The problem is that the genre of memoir is registered as a literary genre, yet all its elements--intention, author, language, substance, interpretation, and reception--are edging over into
 the realm of religion.

Ugresic helped me to understand why I feel so uncomfortable with the public journalling element of blogging and with the explosion of memoir as a genre.  The ability to speak about one's personal life when so many people can't.  Obviously, I don't condemn people who write personal blogs or memoirs, but I do have a great discomfort with this idea that the text is the person is a lesson is a life is the truth revealed.  And yes, there also seems to be something profoundly religious about writing one's story down, i.e. as Ugresic points out: 

The prophetic messages are qualified as authentic if they are a) simple and coherent; b) truthful...; and c) in line with the accumulated wisdom of humanity..., in other words, compilatory.

In another section of the book, Ugresic writes about a strange scene of Vladimir Putin kissing a fish on national television and she uses it to talk about the contemporary hunger for the limelight.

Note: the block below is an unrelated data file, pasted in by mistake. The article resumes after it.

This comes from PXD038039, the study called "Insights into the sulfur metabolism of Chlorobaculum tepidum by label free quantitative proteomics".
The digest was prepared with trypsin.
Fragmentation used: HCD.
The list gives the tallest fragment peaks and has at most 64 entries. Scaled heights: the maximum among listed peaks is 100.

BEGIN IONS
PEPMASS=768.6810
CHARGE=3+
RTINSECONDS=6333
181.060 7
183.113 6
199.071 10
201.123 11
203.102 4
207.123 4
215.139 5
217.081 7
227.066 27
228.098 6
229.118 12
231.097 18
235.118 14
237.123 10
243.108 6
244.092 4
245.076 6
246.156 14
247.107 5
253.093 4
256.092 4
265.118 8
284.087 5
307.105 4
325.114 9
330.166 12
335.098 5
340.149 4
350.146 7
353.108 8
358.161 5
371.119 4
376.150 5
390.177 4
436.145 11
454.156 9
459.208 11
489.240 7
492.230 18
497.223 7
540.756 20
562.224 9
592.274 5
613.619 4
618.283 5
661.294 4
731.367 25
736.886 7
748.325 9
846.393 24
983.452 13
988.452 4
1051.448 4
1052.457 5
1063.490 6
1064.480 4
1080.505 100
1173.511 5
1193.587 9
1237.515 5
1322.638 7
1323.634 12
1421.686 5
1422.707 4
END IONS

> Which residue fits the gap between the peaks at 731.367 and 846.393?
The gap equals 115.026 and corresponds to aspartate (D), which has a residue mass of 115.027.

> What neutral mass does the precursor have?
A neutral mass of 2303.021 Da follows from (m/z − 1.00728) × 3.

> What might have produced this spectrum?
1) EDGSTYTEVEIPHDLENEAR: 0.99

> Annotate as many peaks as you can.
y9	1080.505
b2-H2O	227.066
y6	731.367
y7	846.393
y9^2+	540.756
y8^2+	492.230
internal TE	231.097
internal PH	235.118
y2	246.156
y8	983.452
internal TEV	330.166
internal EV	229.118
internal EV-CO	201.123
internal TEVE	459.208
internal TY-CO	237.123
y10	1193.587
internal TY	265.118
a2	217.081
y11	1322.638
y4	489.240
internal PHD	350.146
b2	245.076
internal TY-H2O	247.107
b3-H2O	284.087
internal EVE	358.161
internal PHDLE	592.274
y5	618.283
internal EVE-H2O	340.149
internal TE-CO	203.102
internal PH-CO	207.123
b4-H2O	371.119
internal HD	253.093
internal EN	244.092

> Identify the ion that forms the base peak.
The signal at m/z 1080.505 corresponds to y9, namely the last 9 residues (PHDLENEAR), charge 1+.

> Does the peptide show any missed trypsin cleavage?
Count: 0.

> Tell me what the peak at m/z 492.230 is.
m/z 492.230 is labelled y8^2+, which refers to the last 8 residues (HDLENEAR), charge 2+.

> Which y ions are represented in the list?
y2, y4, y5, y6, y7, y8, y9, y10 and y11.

It was once considered vulgar and a sign of bad upbringing to speak of yourself, to tell the public about your private life, to cosy up to people you don't know, and to show undue interest in the private lives of others.  How did it happen that what used to be vulgar has become an essential part of daily life?

In the end, Ugresic ends up writing a lot of small details of her life of travel and bordercrossing, from rides on trains to her Amsterdam, from her travels in the US to taxi cab drivers in Moscow.  She writes about her very personal experiences of Tito's Yugoslavia (and the anti-fascist creation of that state) and Tudjman's ultra-nationalistic Croatia.  She writes about feminism in pre-"democratic" Yugoslavia and the Brittany Spears Girl Power Eve Ensler Vagina Power feminism of today.  Constantly writing about her self, she illuminates so much more.  Kind of an anti-memoir.  Her self-deprecatory, casual, fast-paced style draws the reader in without cheapening the prose.

Before I close, I should comment on the translation by Ellen Elias-Bursac.  Honestly, it was a pleasure to read the prose because it flowed in such a natural, clear way.  At times, I forgot the foreignness of the subject matter--Tito's Yugoslavia, Amsterdam's suburbs, Estonian tourism--because the tone lulled me into such easy reading.  Thanks.

1 comentario:

LA dijo...

very nice review. makes me want to read the book. i have said for years that everyone should write their memoir, as every life is special and unique, so i don't mind the explosion of memoir genre. you always make me think about why i keep a blog, but it always comes down to something like this: breaking isolation.